Let’s work on a test image so that you can see for yourself all the things I’ve just described. This is a white top. I haven’t done any color correction at all, so this is the way it was shot. I just did the mannequin job and now it’s time to make it look white. It happens quite a lot with white garments, when you see them in ACR, they look decent, but later, when you isolate them on a white background, they look too dark and gray compared with the absolute whiteness surrounding them.
Now I’ll show you the wrong way of dealing with white things. It’s not my invention but I’ve seen a lot of retouchers do it, so it must be some intuitive way. The first thing they do is they try to make it brighter by, for example, accessing the Curves and making a curve bend upward, like this. It made the top much brighter and it doesn’t look gray anymore, but overall contrast is lost and it looks very flat. Next thing they do is raise the contrast, usually by pressing Shift-Ctrl-Alt-L, which is the Auto Contrast command. On white things, the effect is usually disastrous. Then they fade it, of course, to let’s say 20%. Whoops – the top looks dark again! Time to raise the curve again. Hey, where’s contrast gone? Let’s get it back again. Every adjustment likes this brings more unwanted tints into the image, and the result is still far from great. We can go on like this forever, it just won’t work. This method is not good at all if you want your white garments to look decent.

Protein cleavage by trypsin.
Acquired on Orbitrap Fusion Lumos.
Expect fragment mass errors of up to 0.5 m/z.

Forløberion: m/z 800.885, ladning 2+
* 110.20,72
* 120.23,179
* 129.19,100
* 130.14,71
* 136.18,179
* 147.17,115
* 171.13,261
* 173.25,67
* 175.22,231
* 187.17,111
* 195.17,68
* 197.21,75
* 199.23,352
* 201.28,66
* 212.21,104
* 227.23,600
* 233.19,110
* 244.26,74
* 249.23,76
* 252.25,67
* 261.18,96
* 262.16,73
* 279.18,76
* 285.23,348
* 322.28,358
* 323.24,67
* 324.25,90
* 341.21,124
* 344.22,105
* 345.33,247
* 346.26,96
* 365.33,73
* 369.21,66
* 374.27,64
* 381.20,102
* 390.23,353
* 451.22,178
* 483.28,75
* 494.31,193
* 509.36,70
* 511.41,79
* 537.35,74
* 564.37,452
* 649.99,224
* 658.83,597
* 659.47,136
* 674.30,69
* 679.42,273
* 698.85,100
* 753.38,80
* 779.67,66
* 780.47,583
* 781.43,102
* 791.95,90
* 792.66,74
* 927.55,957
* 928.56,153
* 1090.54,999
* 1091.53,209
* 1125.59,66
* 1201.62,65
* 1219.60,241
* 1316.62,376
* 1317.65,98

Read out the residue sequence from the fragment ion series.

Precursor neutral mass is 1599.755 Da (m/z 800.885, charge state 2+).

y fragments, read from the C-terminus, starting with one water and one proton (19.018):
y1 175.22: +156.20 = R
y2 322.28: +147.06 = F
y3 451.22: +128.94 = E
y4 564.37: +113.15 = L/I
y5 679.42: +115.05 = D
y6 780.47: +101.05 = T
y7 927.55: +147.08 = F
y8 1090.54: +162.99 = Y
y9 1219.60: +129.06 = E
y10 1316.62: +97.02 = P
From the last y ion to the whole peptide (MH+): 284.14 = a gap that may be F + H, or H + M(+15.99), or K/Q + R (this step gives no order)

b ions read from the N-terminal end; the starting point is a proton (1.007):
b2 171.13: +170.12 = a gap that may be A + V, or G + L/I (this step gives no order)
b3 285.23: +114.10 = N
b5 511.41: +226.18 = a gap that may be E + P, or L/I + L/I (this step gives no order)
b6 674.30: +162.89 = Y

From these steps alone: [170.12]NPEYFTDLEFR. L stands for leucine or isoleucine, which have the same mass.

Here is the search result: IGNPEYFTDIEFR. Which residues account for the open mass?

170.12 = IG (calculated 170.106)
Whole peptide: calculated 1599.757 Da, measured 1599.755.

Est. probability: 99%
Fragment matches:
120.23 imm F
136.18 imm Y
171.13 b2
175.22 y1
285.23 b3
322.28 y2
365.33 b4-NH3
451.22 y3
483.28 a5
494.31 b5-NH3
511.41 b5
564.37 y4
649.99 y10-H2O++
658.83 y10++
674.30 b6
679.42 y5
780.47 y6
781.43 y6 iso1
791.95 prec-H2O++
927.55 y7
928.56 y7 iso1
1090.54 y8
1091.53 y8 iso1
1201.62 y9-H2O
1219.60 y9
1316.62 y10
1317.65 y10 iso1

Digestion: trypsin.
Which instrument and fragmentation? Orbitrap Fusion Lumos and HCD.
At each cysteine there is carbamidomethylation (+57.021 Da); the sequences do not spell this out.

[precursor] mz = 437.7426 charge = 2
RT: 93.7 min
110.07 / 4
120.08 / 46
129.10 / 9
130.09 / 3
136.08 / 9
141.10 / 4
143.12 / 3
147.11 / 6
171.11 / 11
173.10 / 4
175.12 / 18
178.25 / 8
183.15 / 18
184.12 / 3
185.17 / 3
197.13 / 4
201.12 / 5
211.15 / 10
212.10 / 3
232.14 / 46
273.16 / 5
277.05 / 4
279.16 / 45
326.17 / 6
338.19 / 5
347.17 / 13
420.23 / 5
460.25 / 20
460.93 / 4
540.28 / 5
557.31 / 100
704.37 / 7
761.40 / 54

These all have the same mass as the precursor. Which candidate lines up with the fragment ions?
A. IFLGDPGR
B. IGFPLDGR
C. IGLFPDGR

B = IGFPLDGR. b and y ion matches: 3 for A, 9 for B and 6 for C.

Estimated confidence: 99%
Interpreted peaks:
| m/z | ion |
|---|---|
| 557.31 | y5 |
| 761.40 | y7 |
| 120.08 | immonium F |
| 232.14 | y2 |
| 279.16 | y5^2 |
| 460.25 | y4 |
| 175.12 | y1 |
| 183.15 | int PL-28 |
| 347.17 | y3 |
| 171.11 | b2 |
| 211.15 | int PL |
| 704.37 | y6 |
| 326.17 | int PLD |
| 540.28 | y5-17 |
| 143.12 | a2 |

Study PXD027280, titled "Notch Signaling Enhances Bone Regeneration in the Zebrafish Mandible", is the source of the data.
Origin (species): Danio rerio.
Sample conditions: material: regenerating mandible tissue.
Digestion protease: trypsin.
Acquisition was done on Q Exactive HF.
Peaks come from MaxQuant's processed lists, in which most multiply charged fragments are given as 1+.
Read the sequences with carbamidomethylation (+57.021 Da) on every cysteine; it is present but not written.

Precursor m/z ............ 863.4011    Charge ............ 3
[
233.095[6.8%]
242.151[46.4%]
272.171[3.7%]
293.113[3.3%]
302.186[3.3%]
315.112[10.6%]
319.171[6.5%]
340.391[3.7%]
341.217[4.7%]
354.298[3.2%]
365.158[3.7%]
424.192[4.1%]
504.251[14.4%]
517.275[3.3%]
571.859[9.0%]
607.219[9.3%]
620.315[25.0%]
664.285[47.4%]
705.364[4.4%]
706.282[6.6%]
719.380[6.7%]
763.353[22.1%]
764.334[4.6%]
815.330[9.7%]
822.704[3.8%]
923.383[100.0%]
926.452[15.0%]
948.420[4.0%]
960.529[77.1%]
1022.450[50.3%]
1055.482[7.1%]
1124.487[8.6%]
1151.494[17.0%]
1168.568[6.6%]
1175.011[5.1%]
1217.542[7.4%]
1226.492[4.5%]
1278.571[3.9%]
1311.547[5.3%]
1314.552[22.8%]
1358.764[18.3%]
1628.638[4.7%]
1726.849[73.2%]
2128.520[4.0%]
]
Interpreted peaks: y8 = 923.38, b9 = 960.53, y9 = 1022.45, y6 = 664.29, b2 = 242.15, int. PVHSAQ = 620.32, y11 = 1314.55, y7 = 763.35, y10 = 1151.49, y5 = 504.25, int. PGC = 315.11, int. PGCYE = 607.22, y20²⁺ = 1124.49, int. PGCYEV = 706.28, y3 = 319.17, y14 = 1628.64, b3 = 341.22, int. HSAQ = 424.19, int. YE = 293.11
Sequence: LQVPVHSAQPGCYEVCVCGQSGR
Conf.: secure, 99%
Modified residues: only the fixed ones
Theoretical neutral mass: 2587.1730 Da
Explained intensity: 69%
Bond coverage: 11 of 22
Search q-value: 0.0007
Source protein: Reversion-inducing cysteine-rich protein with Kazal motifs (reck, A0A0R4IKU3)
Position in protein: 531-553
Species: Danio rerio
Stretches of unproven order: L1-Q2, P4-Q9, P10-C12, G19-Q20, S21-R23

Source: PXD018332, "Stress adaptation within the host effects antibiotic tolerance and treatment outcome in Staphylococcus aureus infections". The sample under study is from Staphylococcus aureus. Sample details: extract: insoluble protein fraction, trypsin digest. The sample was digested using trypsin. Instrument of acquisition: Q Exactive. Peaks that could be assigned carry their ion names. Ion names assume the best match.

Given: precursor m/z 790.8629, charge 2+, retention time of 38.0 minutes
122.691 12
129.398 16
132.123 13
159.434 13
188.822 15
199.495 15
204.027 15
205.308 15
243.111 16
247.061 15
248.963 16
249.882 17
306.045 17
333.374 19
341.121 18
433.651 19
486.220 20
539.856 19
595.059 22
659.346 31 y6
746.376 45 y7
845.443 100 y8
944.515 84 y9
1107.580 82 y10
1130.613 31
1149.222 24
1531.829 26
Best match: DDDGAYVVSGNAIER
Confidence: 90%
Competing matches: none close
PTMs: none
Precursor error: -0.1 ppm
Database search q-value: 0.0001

What we want here is to make the top lighter without losing its initial contrast, which is pretty decent for something that is white. There are many ways how to do that properly, I’ll just show a couple of them. The first method is using the Auto Contrast in the Luminosity blending mode together with the Selective Color. I'll just press Shift-Ctrl-Alt-L and I immediately press Ctrl-Shift-F to access the Fade window. Here I'll change the blending mode from Normal to Luminosity – that is to deal with any unwanted tints, and then I'll lower the opacity to something about 10. The whole thing looks darker now, and I’m going to change that by accessing the Selective Color feature. It’s sitting in the Image menu, Adjustments submenu, it doesn’t have a shortcut by default and it’s not easy to find. So I strongly advise you assign a shortcut to it, because it lets you use another powerful feature which is called “Use the last settings”. I usually assign it to something like Ctrl-., but it’s up to you which key you want to use. In any way, you’ll get the Selective Color dialog box. It’s not the most popular tool in catalogue retouching, but it’s extremely useful for at least one thing: making white things whiter without losing contrast too much. So, how can we do it?
Go to the “Whites” in the Colors drop-out menu, and move the “Black” slider to the far left. Make sure the Method you use is Relative, as Absolute is less subtle and not so predictable. Now press OK. If the effect is too much, you can always Fade it, but this time it’s okay. And what’s more important, if I have more white garments to retouch, I don’t have to go through the Selective Color dialog box again. Why? Because instead of pressing Ctrl-. and choosing Whites from the drop-out menu, and then moving the slider, I can just press Ctrl-Alt-. and apply the Selective Color with the last settings used. After pressing OK, I can Fade the changes to have the desired effect.